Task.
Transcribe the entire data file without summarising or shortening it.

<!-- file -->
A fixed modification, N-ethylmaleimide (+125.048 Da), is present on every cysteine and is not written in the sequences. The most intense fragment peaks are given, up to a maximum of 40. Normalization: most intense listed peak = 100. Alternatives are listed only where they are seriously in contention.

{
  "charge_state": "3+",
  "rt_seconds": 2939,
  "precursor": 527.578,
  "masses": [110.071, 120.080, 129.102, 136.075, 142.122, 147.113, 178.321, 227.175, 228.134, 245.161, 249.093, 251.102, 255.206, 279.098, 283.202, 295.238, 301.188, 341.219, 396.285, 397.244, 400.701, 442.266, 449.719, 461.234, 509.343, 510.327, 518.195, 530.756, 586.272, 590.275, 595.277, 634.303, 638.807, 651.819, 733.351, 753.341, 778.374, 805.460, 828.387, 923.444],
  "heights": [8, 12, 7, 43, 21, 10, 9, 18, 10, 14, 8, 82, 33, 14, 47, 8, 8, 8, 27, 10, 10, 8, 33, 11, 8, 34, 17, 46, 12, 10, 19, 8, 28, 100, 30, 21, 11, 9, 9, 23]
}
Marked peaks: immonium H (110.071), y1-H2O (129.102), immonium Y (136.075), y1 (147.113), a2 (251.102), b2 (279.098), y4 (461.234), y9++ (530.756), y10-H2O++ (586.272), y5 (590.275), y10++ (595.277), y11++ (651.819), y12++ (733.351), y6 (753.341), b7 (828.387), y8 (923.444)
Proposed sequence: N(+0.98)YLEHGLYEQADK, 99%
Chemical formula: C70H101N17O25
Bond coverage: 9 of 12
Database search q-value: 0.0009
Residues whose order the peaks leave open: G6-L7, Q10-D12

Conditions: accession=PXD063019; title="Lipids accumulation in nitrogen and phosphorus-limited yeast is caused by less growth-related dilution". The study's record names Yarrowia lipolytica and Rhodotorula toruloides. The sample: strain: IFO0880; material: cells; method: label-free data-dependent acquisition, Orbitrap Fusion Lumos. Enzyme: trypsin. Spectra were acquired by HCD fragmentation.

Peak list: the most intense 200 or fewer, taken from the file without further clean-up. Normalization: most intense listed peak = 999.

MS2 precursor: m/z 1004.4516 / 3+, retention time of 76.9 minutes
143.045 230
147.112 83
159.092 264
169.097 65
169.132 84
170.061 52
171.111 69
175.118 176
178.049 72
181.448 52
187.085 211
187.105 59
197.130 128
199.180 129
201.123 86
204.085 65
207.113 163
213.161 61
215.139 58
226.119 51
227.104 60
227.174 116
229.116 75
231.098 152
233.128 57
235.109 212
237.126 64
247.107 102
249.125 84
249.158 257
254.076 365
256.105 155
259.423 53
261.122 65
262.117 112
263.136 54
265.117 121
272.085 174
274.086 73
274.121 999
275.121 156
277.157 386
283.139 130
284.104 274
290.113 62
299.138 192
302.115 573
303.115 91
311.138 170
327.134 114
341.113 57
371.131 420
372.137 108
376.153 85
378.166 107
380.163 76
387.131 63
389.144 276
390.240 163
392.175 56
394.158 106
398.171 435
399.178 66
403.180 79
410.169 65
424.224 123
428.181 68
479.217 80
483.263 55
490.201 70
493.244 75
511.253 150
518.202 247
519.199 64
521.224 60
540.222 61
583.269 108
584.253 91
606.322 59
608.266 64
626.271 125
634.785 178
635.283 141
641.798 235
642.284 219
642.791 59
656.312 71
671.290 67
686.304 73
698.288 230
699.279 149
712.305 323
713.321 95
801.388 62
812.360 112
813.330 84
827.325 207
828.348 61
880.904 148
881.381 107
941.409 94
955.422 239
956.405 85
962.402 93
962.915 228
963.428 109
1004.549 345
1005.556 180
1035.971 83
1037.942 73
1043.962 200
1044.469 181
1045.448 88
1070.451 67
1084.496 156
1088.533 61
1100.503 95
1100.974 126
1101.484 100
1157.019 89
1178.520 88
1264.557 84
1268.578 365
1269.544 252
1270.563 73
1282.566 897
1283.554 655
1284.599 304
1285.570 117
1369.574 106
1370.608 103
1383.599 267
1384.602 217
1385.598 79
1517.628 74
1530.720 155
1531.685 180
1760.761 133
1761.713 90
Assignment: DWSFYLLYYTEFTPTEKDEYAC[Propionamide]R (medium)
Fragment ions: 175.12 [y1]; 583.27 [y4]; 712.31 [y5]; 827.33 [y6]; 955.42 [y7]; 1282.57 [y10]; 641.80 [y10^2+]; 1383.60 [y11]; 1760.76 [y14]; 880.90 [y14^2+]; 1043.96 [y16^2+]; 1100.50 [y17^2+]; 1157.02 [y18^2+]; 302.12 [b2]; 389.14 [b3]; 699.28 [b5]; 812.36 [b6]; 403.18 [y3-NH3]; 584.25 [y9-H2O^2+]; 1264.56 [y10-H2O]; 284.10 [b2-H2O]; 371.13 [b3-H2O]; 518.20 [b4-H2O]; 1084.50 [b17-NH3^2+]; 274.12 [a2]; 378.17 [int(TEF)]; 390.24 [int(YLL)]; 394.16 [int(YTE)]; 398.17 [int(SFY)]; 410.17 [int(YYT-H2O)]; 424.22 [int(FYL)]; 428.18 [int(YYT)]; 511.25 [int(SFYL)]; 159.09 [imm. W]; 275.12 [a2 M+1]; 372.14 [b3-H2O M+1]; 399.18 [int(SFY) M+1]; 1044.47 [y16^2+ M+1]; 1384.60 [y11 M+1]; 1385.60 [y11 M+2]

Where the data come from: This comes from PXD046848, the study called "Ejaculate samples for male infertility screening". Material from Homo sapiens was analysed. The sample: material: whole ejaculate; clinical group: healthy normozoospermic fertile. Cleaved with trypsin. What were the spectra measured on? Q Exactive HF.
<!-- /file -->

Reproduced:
A fixed modification, N-ethylmaleimide (+125.048 Da), is present on every cysteine and is not written in the sequences. The most intense fragment peaks are given, up to a maximum of 40. Normalization: most intense listed peak = 100. Alternatives are listed only where they are seriously in contention.

{
  "charge_state": "3+",
  "rt_seconds": 2939,
  "precursor": 527.578,
  "masses": [110.071, 120.080, 129.102, 136.075, 142.122, 147.113, 178.321, 227.175, 228.134, 245.161, 249.093, 251.102, 255.206, 279.098, 283.202, 295.238, 301.188, 341.219, 396.285, 397.244, 400.701, 442.266, 449.719, 461.234, 509.343, 510.327, 518.195, 530.756, 586.272, 590.275, 595.277, 634.303, 638.807, 651.819, 733.351, 753.341, 778.374, 805.460, 828.387, 923.444],
  "heights": [8, 12, 7, 43, 21, 10, 9, 18, 10, 14, 8, 82, 33, 14, 47, 8, 8, 8, 27, 10, 10, 8, 33, 11, 8, 34, 17, 46, 12, 10, 19, 8, 28, 100, 30, 21, 11, 9, 9, 23]
}
Marked peaks: immonium H (110.071), y1-H2O (129.102), immonium Y (136.075), y1 (147.113), a2 (251.102), b2 (279.098), y4 (461.234), y9++ (530.756), y10-H2O++ (586.272), y5 (590.275), y10++ (595.277), y11++ (651.819), y12++ (733.351), y6 (753.341), b7 (828.387), y8 (923.444)
Proposed sequence: N(+0.98)YLEHGLYEQADK, 99%
Chemical formula: C70H101N17O25
Bond coverage: 9 of 12
Database search q-value: 0.0009
Residues whose order the peaks leave open: G6-L7, Q10-D12

Conditions: accession=PXD063019; title="Lipids accumulation in nitrogen and phosphorus-limited yeast is caused by less growth-related dilution". The study's record names Yarrowia lipolytica and Rhodotorula toruloides. The sample: strain: IFO0880; material: cells; method: label-free data-dependent acquisition, Orbitrap Fusion Lumos. Enzyme: trypsin. Spectra were acquired by HCD fragmentation.

Peak list: the most intense 200 or fewer, taken from the file without further clean-up. Normalization: most intense listed peak = 999.

MS2 precursor: m/z 1004.4516 / 3+, retention time of 76.9 minutes
143.045 230
147.112 83
159.092 264
169.097 65
169.132 84
170.061 52
171.111 69
175.118 176
178.049 72
181.448 52
187.085 211
187.105 59
197.130 128
199.180 129
201.123 86
204.085 65
207.113 163
213.161 61
215.139 58
226.119 51
227.104 60
227.174 116
229.116 75
231.098 152
233.128 57
235.109 212
237.126 64
247.107 102
249.125 84
249.158 257
254.076 365
256.105 155
259.423 53
261.122 65
262.117 112
263.136 54
265.117 121
272.085 174
274.086 73
274.121 999
275.121 156
277.157 386
283.139 130
284.104 274
290.113 62
299.138 192
302.115 573
303.115 91
311.138 170
327.134 114
341.113 57
371.131 420
372.137 108
376.153 85
378.166 107
380.163 76
387.131 63
389.144 276
390.240 163
392.175 56
394.158 106
398.171 435
399.178 66
403.180 79
410.169 65
424.224 123
428.181 68
479.217 80
483.263 55
490.201 70
493.244 75
511.253 150
518.202 247
519.199 64
521.224 60
540.222 61
583.269 108
584.253 91
606.322 59
608.266 64
626.271 125
634.785 178
635.283 141
641.798 235
642.284 219
642.791 59
656.312 71
671.290 67
686.304 73
698.288 230
699.279 149
712.305 323
713.321 95
801.388 62
812.360 112
813.330 84
827.325 207
828.348 61
880.904 148
881.381 107
941.409 94
955.422 239
956.405 85
962.402 93
962.915 228
963.428 109
1004.549 345
1005.556 180
1035.971 83
1037.942 73
1043.962 200
1044.469 181
1045.448 88
1070.451 67
1084.496 156
1088.533 61
1100.503 95
1100.974 126
1101.484 100
1157.019 89
1178.520 88
1264.557 84
1268.578 365
1269.544 252
1270.563 73
1282.566 897
1283.554 655
1284.599 304
1285.570 117
1369.574 106
1370.608 103
1383.599 267
1384.602 217
1385.598 79
1517.628 74
1530.720 155
1531.685 180
1760.761 133
1761.713 90
Assignment: DWSFYLLYYTEFTPTEKDEYAC[Propionamide]R (medium)
Fragment ions: 175.12 [y1]; 583.27 [y4]; 712.31 [y5]; 827.33 [y6]; 955.42 [y7]; 1282.57 [y10]; 641.80 [y10^2+]; 1383.60 [y11]; 1760.76 [y14]; 880.90 [y14^2+]; 1043.96 [y16^2+]; 1100.50 [y17^2+]; 1157.02 [y18^2+]; 302.12 [b2]; 389.14 [b3]; 699.28 [b5]; 812.36 [b6]; 403.18 [y3-NH3]; 584.25 [y9-H2O^2+]; 1264.56 [y10-H2O]; 284.10 [b2-H2O]; 371.13 [b3-H2O]; 518.20 [b4-H2O]; 1084.50 [b17-NH3^2+]; 274.12 [a2]; 378.17 [int(TEF)]; 390.24 [int(YLL)]; 394.16 [int(YTE)]; 398.17 [int(SFY)]; 410.17 [int(YYT-H2O)]; 424.22 [int(FYL)]; 428.18 [int(YYT)]; 511.25 [int(SFYL)]; 159.09 [imm. W]; 275.12 [a2 M+1]; 372.14 [b3-H2O M+1]; 399.18 [int(SFY) M+1]; 1044.47 [y16^2+ M+1]; 1384.60 [y11 M+1]; 1385.60 [y11 M+2]

Where the data come from: This comes from PXD046848, the study called "Ejaculate samples for male infertility screening". Material from Homo sapiens was analysed. The sample: material: whole ejaculate; clinical group: healthy normozoospermic fertile. Cleaved with trypsin. What were the spectra measured on? Q Exactive HF.